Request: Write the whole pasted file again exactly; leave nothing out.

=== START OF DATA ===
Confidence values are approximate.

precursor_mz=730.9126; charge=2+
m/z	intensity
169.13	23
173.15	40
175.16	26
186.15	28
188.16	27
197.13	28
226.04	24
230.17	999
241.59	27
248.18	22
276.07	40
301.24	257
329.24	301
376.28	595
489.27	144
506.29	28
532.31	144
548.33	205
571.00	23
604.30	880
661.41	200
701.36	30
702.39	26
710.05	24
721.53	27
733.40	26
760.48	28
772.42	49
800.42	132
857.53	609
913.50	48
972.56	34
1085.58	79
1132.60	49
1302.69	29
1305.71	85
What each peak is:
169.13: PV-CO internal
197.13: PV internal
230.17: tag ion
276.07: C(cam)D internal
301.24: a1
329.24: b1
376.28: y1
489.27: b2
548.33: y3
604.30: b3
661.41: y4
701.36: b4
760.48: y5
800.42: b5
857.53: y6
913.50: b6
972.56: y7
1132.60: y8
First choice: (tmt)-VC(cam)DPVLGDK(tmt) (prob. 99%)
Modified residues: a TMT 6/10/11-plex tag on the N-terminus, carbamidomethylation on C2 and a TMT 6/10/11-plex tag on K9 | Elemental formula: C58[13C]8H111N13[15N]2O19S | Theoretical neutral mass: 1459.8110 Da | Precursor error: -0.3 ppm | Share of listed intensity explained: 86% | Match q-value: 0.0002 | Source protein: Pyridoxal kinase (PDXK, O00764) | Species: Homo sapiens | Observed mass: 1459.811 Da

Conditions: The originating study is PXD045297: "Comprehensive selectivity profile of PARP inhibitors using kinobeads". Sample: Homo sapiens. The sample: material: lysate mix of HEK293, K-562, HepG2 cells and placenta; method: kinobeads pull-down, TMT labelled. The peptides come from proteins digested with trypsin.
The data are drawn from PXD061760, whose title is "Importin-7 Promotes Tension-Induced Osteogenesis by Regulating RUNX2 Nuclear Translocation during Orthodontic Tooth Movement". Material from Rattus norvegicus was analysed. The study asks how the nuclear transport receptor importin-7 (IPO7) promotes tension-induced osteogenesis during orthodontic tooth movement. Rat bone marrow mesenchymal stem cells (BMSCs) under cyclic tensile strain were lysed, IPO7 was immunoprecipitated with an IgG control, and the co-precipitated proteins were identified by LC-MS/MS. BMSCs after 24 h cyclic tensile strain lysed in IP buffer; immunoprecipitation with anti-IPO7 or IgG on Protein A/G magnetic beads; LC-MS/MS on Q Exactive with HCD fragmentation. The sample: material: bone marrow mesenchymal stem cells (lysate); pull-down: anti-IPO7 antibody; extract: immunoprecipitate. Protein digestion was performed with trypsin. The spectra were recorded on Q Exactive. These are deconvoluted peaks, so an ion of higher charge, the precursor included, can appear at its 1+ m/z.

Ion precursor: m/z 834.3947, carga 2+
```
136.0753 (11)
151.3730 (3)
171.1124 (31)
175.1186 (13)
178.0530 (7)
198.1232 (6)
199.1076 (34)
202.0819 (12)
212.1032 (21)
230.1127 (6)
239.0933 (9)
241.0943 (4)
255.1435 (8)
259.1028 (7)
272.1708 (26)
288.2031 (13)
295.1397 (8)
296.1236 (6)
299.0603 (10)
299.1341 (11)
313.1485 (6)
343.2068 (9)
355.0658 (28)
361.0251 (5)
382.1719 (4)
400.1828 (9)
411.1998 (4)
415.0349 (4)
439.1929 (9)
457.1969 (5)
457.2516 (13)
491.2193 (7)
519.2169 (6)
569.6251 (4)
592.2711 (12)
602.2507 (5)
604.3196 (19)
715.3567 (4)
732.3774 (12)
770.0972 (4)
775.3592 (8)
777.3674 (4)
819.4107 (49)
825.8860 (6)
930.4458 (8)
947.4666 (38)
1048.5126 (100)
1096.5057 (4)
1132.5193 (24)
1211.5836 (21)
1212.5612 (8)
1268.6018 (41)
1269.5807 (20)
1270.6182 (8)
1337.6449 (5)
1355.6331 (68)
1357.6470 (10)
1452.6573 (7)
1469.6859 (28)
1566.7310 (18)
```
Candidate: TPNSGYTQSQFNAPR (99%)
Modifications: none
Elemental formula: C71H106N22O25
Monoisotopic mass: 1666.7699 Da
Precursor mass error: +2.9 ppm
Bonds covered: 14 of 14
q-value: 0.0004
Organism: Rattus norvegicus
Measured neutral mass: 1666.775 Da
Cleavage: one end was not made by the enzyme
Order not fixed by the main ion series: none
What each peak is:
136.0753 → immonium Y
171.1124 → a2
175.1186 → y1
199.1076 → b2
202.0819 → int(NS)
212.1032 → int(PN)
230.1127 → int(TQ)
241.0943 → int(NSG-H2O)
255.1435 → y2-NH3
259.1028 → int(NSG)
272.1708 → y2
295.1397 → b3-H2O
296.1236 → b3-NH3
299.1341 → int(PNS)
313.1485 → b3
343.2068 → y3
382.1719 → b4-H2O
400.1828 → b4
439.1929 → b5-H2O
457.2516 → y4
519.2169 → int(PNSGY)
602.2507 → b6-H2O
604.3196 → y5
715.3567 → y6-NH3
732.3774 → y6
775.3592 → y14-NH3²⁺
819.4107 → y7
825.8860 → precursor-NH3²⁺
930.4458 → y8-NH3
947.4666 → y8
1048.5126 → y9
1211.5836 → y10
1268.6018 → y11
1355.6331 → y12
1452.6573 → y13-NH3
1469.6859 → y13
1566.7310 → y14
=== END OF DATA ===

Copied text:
Confidence values are approximate.

precursor_mz=730.9126; charge=2+
m/z	intensity
169.13	23
173.15	40
175.16	26
186.15	28
188.16	27
197.13	28
226.04	24
230.17	999
241.59	27
248.18	22
276.07	40
301.24	257
329.24	301
376.28	595
489.27	144
506.29	28
532.31	144
548.33	205
571.00	23
604.30	880
661.41	200
701.36	30
702.39	26
710.05	24
721.53	27
733.40	26
760.48	28
772.42	49
800.42	132
857.53	609
913.50	48
972.56	34
1085.58	79
1132.60	49
1302.69	29
1305.71	85
What each peak is:
169.13: PV-CO internal
197.13: PV internal
230.17: tag ion
276.07: C(cam)D internal
301.24: a1
329.24: b1
376.28: y1
489.27: b2
548.33: y3
604.30: b3
661.41: y4
701.36: b4
760.48: y5
800.42: b5
857.53: y6
913.50: b6
972.56: y7
1132.60: y8
First choice: (tmt)-VC(cam)DPVLGDK(tmt) (prob. 99%)
Modified residues: a TMT 6/10/11-plex tag on the N-terminus, carbamidomethylation on C2 and a TMT 6/10/11-plex tag on K9 | Elemental formula: C58[13C]8H111N13[15N]2O19S | Theoretical neutral mass: 1459.8110 Da | Precursor error: -0.3 ppm | Share of listed intensity explained: 86% | Match q-value: 0.0002 | Source protein: Pyridoxal kinase (PDXK, O00764) | Species: Homo sapiens | Observed mass: 1459.811 Da

Conditions: The originating study is PXD045297: "Comprehensive selectivity profile of PARP inhibitors using kinobeads". Sample: Homo sapiens. The sample: material: lysate mix of HEK293, K-562, HepG2 cells and placenta; method: kinobeads pull-down, TMT labelled. The peptides come from proteins digested with trypsin.
The data are drawn from PXD061760, whose title is "Importin-7 Promotes Tension-Induced Osteogenesis by Regulating RUNX2 Nuclear Translocation during Orthodontic Tooth Movement". Material from Rattus norvegicus was analysed. The study asks how the nuclear transport receptor importin-7 (IPO7) promotes tension-induced osteogenesis during orthodontic tooth movement. Rat bone marrow mesenchymal stem cells (BMSCs) under cyclic tensile strain were lysed, IPO7 was immunoprecipitated with an IgG control, and the co-precipitated proteins were identified by LC-MS/MS. BMSCs after 24 h cyclic tensile strain lysed in IP buffer; immunoprecipitation with anti-IPO7 or IgG on Protein A/G magnetic beads; LC-MS/MS on Q Exactive with HCD fragmentation. The sample: material: bone marrow mesenchymal stem cells (lysate); pull-down: anti-IPO7 antibody; extract: immunoprecipitate. Protein digestion was performed with trypsin. The spectra were recorded on Q Exactive. These are deconvoluted peaks, so an ion of higher charge, the precursor included, can appear at its 1+ m/z.

Ion precursor: m/z 834.3947, carga 2+
```
136.0753 (11)
151.3730 (3)
171.1124 (31)
175.1186 (13)
178.0530 (7)
198.1232 (6)
199.1076 (34)
202.0819 (12)
212.1032 (21)
230.1127 (6)
239.0933 (9)
241.0943 (4)
255.1435 (8)
259.1028 (7)
272.1708 (26)
288.2031 (13)
295.1397 (8)
296.1236 (6)
299.0603 (10)
299.1341 (11)
313.1485 (6)
343.2068 (9)
355.0658 (28)
361.0251 (5)
382.1719 (4)
400.1828 (9)
411.1998 (4)
415.0349 (4)
439.1929 (9)
457.1969 (5)
457.2516 (13)
491.2193 (7)
519.2169 (6)
569.6251 (4)
592.2711 (12)
602.2507 (5)
604.3196 (19)
715.3567 (4)
732.3774 (12)
770.0972 (4)
775.3592 (8)
777.3674 (4)
819.4107 (49)
825.8860 (6)
930.4458 (8)
947.4666 (38)
1048.5126 (100)
1096.5057 (4)
1132.5193 (24)
1211.5836 (21)
1212.5612 (8)
1268.6018 (41)
1269.5807 (20)
1270.6182 (8)
1337.6449 (5)
1355.6331 (68)
1357.6470 (10)
1452.6573 (7)
1469.6859 (28)
1566.7310 (18)
```
Candidate: TPNSGYTQSQFNAPR (99%)
Modifications: none
Elemental formula: C71H106N22O25
Monoisotopic mass: 1666.7699 Da
Precursor mass error: +2.9 ppm
Bonds covered: 14 of 14
q-value: 0.0004
Organism: Rattus norvegicus
Measured neutral mass: 1666.775 Da
Cleavage: one end was not made by the enzyme
Order not fixed by the main ion series: none
What each peak is:
136.0753 → immonium Y
171.1124 → a2
175.1186 → y1
199.1076 → b2
202.0819 → int(NS)
212.1032 → int(PN)
230.1127 → int(TQ)
241.0943 → int(NSG-H2O)
255.1435 → y2-NH3
259.1028 → int(NSG)
272.1708 → y2
295.1397 → b3-H2O
296.1236 → b3-NH3
299.1341 → int(PNS)
313.1485 → b3
343.2068 → y3
382.1719 → b4-H2O
400.1828 → b4
439.1929 → b5-H2O
457.2516 → y4
519.2169 → int(PNSGY)
602.2507 → b6-H2O
604.3196 → y5
715.3567 → y6-NH3
732.3774 → y6
775.3592 → y14-NH3²⁺
819.4107 → y7
825.8860 → precursor-NH3²⁺
930.4458 → y8-NH3
947.4666 → y8
1048.5126 → y9
1211.5836 → y10
1268.6018 → y11
1355.6331 → y12
1452.6573 → y13-NH3
1469.6859 → y13
1566.7310 → y14